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Jana Martella, from the Council of Chief State School Officers, describes the organization's use of data-driven efforts to help develop and integrate policy into the nation's school systems.

The Council of Chief State School Officers (CCSSO) is a nonpartisan, nationwide nonprofit organization of public officials who head departments of elementary and secondary education in the nation's states, the District of Columbia, the Department of Defense Education Activity (which educates the children of military service members and Department of Defense civilian employees), and five U.S. extra-state jurisdictions. The Council provides leadership, advocacy, and technical assistance on major educational issues. It works to achieve member consensus and communicate its views to civic and professional organizations, federal agencies, Congress, and the public.

The Council has recently adopted a vision statement to support a system of schooling in each state that ensures high standards of performance for children and prepares each child to become a productive member of a democratic society. This lofty goal is supported by and rooted in CCSSO's core value of making data-based decisions. To that end, CCSSO leads efforts to conduct, analyze, and disseminate high quality research to promote effective practice and change for school systems.

Though the emphasis on scientific rigor might be new, the use of research to impact policy and support implementation of effective practices has been the foundation of much of CCSSO's work to date. This research-driven approach is reflected in CCSSO's policy statement on early childhood and family education, which emphasizes new opportunities derived from advances in early education research over the last 20 years. As the statement says:

Opportunity emanates from evidence from the fields of neuroscience, cognitive science and child development, that learning stretches from a child's first days. Research confirms what parents and teachers have long observed—that early learning creates the foundation for later achievement, and that efforts to strengthen K–12 education cannot succeed without a concerted effort to support the people and improve the programs entrusted with our youngest children.¹

The Council has formulated its project work in early childhood education grounded in the research and armed with this policy statement.

Project work is designed to help chief state school officers, with their agency staff and partners, to develop state policy based on sound evidence and to translate that policy into effective practice in their school systems, where what is known should translate into what is done. An example of this challenging, adaptive process can be found in CCSSO's Mid-Atlantic Early Childhood Education Network (MECEN). This 5-year project is sponsored by the Laboratory for Student Success, one of 10 Regional Educational Laboratories funded by the U.S. Department of Education's Institute of Education Sciences.

The network consists of five state teams initially convened by their chief state school officers and comprised of multiagency and organization representatives. The teams meet twice a year as a “learning community” to systemically plan and develop successful early learning practices in their states. To date, they have focused on the following:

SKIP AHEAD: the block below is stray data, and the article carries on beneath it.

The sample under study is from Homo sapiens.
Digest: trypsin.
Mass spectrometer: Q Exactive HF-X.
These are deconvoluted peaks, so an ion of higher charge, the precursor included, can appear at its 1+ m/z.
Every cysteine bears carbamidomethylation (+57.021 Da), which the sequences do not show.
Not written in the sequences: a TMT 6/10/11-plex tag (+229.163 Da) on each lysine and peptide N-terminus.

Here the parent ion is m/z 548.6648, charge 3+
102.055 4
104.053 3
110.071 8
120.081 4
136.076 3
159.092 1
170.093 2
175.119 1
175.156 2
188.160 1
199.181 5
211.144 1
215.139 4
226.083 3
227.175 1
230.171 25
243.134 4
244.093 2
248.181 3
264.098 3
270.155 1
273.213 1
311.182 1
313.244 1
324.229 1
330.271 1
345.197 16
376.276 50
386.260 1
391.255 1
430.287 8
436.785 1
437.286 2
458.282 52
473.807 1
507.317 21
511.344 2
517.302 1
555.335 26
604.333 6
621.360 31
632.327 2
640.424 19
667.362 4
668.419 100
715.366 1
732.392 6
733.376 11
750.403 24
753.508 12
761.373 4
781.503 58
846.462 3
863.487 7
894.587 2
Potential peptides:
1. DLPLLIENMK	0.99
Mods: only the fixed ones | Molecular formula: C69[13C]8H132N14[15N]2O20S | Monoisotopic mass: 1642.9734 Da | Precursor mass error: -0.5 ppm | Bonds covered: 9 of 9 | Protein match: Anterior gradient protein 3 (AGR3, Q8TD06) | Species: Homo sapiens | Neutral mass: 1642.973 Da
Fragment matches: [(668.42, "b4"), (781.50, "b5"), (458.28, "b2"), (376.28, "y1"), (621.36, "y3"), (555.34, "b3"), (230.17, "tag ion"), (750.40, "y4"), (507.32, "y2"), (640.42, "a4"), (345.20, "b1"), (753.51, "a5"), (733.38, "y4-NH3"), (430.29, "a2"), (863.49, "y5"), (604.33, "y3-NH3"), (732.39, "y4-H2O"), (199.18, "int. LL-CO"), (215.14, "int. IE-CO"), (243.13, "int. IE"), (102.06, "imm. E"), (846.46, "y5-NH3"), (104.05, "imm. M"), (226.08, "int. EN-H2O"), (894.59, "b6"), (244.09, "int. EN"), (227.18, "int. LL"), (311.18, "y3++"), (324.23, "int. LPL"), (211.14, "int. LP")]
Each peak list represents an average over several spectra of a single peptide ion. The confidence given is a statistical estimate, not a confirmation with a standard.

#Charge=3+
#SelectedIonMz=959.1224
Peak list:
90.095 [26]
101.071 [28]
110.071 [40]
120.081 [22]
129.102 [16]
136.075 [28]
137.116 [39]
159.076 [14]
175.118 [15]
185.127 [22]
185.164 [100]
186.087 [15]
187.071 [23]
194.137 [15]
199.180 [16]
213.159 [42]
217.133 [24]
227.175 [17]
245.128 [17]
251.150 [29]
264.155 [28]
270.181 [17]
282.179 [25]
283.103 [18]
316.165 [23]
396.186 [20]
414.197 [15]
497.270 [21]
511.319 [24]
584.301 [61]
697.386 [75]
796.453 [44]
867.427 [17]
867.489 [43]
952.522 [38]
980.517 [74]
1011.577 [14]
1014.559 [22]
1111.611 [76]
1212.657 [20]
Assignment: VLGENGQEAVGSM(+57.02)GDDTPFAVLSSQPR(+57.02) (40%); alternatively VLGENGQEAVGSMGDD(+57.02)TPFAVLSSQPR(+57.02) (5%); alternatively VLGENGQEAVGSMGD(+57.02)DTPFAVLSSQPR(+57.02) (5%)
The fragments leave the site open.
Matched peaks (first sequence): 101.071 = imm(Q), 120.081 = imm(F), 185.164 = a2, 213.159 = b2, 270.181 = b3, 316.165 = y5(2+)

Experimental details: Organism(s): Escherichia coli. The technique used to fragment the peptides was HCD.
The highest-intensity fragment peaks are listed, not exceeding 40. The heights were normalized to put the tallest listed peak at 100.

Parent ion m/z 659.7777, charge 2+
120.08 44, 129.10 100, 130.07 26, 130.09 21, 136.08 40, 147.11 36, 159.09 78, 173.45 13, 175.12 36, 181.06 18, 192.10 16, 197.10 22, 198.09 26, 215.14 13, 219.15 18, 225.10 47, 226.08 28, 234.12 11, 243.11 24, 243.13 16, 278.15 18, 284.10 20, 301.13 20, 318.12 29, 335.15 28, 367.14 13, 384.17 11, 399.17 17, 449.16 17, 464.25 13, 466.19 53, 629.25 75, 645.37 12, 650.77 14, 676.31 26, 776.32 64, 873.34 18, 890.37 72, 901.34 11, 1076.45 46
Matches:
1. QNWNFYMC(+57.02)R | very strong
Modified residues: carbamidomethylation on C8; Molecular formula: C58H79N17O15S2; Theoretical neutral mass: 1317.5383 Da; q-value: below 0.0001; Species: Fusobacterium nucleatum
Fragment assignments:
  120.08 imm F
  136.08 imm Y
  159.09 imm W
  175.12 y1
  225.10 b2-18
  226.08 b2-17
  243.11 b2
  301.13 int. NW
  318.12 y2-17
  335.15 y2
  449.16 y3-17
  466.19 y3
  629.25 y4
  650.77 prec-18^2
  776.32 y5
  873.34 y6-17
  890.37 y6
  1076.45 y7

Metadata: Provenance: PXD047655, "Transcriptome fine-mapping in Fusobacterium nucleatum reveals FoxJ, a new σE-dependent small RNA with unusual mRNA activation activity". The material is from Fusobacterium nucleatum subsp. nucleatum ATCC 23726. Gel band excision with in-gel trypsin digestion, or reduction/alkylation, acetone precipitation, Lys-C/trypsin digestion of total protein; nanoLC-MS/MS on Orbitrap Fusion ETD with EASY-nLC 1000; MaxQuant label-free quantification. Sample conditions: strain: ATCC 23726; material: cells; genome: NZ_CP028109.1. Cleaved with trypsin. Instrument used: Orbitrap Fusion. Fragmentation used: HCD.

• The quality and effects of early learning standards
  • The preparation and development of the early childhood education profession
  • The research on indicators of school readiness and the multidimensional supports to early learning provided by effective programming in health care, parental involvement, and transition

The recent economic downturn has created some challenge to getting investment from state policymakers. As a result, the MECEN has attended to financing and economic development strategies based on the multiple cost and benefit studies of high quality early childhood programming.

Evaluating our success is among the most important and challenging aspects of translating research into practice. As the MECEN early childhood project sets objectives for state programming, it is also developing ways to measure success. The state teams have considered learning outcomes of primary importance. They are therefore investigating the most effective accountability mechanisms, including key considerations on developmentally appropriate practice in early childhood assessment.

In addition, the teams are looking at how to rationalize their state education data systems so that the essential information needed to show longitudinal effects can be collected. MECEN members are also closely watching their colleagues in the 17-state School Readiness Indicators Initiative, as they conclude their work on the development of consensus benchmarks for school readiness. [An article describing this initiative, Identifying School Readiness Indicators to Stimulate Policy Action, is featured in this issue. —Ed.]

In the end, the successful implementation of sound, research-based policy and practice in early childhood education in the mid-Atlantic region and across the country will be tantamount to the realization of CCSSO's vision: success for all children in school and in life. Though it will take time, evidence supports the belief that we can get there from here.

Additional information about early childhood projects at CCSSO can be found at

¹ Council of Chief State School Officers. (1999). Early childhood and family education: New realities, new opportunities. A council policy statement. Washington, DC: Author.

Jana Martella
Project Director
Early Childhood and Family Education
Council of Chief State School Officers
One Massachusetts Avenue, NW, Suite 700
Washington, DC 20001-1431
Tel: 202-336-7057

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